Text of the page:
Helping agencies set up shop

Federal agencies looking for a way to set up an easy-to-use and affordable

electronic marketplace have a new option, thanks to an agreement made last

week between IBM Corp. and Data Junction Corp.

Data Junction will incorporate its content aggregation and data integration

tool to work with IBM's WebSphere Commerce Suite, Marketplace Edition — an end-to-end solution for quickly developing e-marketplaces and connecting

buyers and suppliers. The combined services can accommodate more than 60

applications and data formats.

"The challenge for IBM's customers has been that their e-marketplaces

were not prefilled with data," said Bret Starr, marketing director for Data

Junction. "Government agencies are notorious for having large legacy data

stores, and the real value here for them is the availability of a rapid,

out-of-the-box solution for putting data from an organization into a compatible

format for e-business."

Starr said about 5 percent of Data Junction's 110,000 users are from

the federal government, including the departments of Defense, Labor and

Energy, the Internal Revenue Service, the Federal Reserve, the Federal Trade

Commission, the Customs Service and the U.S. Postal Service.

"The federal government does business with a lot of nongovernment entities,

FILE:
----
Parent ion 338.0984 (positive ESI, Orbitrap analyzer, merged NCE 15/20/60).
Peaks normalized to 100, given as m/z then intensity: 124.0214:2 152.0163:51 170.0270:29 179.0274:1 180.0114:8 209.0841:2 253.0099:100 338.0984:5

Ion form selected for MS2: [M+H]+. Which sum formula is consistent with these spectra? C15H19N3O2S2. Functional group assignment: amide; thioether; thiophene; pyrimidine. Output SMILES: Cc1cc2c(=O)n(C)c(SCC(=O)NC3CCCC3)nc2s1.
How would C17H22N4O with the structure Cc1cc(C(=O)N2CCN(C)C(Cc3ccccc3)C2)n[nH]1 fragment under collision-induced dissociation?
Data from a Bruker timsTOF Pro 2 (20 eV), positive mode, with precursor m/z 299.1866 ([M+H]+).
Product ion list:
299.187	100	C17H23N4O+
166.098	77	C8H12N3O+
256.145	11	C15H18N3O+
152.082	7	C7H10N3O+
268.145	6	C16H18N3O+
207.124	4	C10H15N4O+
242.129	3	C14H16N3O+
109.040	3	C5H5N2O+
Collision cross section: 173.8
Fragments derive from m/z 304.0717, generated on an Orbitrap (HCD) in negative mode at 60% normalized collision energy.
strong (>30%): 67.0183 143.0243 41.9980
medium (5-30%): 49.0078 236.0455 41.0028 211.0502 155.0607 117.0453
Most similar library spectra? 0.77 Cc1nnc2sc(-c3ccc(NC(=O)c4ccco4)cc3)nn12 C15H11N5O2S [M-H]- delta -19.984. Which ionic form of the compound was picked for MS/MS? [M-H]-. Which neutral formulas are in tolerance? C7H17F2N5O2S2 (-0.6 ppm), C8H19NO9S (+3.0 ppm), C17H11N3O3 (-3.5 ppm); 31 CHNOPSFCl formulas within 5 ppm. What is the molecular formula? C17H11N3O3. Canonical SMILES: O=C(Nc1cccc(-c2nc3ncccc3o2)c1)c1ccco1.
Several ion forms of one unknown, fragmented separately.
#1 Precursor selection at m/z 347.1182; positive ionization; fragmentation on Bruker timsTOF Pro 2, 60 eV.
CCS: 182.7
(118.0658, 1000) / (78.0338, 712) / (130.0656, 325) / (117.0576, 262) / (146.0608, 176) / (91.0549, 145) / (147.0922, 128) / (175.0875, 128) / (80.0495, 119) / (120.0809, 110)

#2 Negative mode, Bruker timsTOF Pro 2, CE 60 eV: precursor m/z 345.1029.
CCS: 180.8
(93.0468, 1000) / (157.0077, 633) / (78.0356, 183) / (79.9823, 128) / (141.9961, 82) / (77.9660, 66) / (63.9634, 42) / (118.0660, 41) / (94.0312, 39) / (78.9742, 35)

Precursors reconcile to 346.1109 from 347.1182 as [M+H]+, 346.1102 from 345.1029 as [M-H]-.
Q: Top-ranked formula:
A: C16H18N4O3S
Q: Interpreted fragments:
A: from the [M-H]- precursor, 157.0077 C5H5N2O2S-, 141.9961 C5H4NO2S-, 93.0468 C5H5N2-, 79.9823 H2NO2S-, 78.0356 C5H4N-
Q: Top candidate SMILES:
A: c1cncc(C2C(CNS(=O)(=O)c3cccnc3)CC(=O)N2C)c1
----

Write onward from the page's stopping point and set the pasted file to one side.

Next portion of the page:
and the private sector is building e-marketplaces that the federal government

is going to want to participate in," Starr said.

IBM's WebSphere Commerce Suite, Marketplace Edition includes the ability

to conduct auctions and reverse auctions, secure membership registration

and provide seamless communication between buyers and sellers. The company

also announced last week that the product now enables users to create online

marketplaces that interact with handheld devices.

Data Junction's solutions cost about $5,000, compared with services

costing tens of thousands or even millions of dollars from the company's

competitors, Starr said.

Featured

  • Defense
    Soldiers from the Old Guard test the second iteration of the Integrated Visual Augmentation System (IVAS) capability set during an exercise at Fort Belvoir, VA in Fall 2019. Photo by Courtney Bacon

    IVAS and the future of defense acquisition

    The Army’s Integrated Visual Augmentation System has been in the works for years, but the potentially multibillion deal could mark a paradigm shift in how the Defense Department buys and leverages technology.

  • Cybersecurity
    Deputy Secretary of Homeland Security Alejandro Mayorkas  (U.S. Coast Guard photo by Petty Officer 3rd Class Lora Ratliff)

    Mayorkas announces cyber 'sprints' on ransomware, ICS, workforce

    The Homeland Security secretary announced a series of focused efforts to address issues around ransomware, critical infrastructure and the agency's workforce that will all be launched in the coming weeks.

Stay Connected